Knowledge and Opinion: Essays and Literary Criticism of John G. Neihardt

By John G. Neihardt; Lori Holm Utecht | Go to book overview

TWO
Ancient Seers

In taking the long view, Neihardt turned first and foremost to the classics of Greece and Rome, the heritage of Western culture. He admired the heroic spirit of Homer, the wisdom of Socrates, the power of “that shaggy old god of them all—Aeschylus.” 4 To Neihardt, the cultural achievements of the Greeks have seldom been paralleled; their wisdom and spiritual development unmatched.

There is evidence in the following essays of Neihardt's extensive grounding in the classics, including his familiarity with the standard English translations as well as the works in their original language. Having read the classics of Rome both in Latin and in English, Neihardt knew that poetry loses something of its beauty in translation, no matter how gifted the translator. Wanting that intimate experience with the texts of ancient Greece, he set about teaching himself Greek and even began a translation of the Agamemnon.

These essays also display John Neihardt's playful humor and his feeling of kinship with his readers as they venture together into a world in which he obviously delights. We see several of Neihardt's recurring themes: the idea of synthesis as a creative principle, the value of myth as evidence of humanity's noble reach exceeding its grasp, the idea of greatness being a loss of the individual in something larger than self. This loss of self is something that the individual human ego must often be tricked into. What has historically inspired greatness has been the belief, by the individual, that a particular act will bring glory or power or immortality. In reality, the greatness comes from the sacrifice of that individual to the greater social good.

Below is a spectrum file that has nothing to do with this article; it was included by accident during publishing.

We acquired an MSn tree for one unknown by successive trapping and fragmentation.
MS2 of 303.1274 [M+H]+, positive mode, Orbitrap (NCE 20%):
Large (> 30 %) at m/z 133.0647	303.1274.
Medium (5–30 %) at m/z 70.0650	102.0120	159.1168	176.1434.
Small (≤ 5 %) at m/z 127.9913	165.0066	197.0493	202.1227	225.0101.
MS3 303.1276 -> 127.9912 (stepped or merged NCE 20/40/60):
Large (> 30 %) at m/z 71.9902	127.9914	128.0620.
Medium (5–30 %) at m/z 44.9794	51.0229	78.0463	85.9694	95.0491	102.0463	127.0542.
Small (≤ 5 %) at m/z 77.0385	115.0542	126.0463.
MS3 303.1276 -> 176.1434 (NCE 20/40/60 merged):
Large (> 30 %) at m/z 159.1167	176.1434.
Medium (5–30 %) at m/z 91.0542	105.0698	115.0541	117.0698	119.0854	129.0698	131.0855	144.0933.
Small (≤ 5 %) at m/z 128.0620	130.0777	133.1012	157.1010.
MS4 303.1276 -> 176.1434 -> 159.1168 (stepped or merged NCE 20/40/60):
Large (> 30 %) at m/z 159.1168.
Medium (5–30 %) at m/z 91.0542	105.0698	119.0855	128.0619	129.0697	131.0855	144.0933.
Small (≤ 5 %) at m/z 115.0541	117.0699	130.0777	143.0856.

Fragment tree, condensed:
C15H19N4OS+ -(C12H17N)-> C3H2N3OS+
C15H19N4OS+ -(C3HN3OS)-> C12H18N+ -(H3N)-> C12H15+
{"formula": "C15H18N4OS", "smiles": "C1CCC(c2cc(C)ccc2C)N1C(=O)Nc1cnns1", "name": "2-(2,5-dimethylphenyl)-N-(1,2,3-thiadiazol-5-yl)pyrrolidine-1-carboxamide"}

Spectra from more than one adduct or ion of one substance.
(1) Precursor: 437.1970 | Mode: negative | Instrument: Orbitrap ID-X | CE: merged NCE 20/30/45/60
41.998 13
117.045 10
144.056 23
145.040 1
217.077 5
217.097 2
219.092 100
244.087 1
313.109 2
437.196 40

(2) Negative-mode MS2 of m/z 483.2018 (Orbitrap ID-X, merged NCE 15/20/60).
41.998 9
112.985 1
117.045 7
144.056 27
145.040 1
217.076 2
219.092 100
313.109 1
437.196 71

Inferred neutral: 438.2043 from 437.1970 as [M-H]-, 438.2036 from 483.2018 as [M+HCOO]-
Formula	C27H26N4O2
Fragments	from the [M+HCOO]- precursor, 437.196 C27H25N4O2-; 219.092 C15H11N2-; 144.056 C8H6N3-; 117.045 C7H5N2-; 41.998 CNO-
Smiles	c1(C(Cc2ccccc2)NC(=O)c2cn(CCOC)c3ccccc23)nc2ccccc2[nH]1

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Knowledge and Opinion: Essays and Literary Criticism of John G. Neihardt
Table of contents

Table of contents

  • Title Page *
  • Contents v
  • Preface ix
  • Introduction xi
  • 1 - Tradition 1
  • One - As from a Height of Time 3
  • Two - Ancient Seers 9
  • Three - Epic Landscape 23
  • 2 - Troubled Planet 33
  • Four - Tremendous Mood of War 35
  • Five - Breadlines and Bursting Granaries 43
  • Six - Social Turmoil 53
  • 3 - Trends in Contemporary Literature 69
  • Seven - Genuine Criticism 71
  • Eight - Vandals in the Temple 77
  • Nine - Only Symptomatic 89
  • 4 - Of Making Many Books 111
  • Ten - The Glow of the Moment 113
  • Eleven - Impeccably Unremarkable 129
  • 5 - This Mysterious Universe 145
  • Twelve - Et Tu, Scientia? 147
  • Thirteen - Exploring the Unknown 161
  • Fourteen - The Flesh and the Spirit 172
  • 6 - Poetic Values 183
  • Fifteen - Hill of Vision 185
  • Sixteen - What is Literature Good For? 203
  • Notes 217
  • Sources 227
  • Index 233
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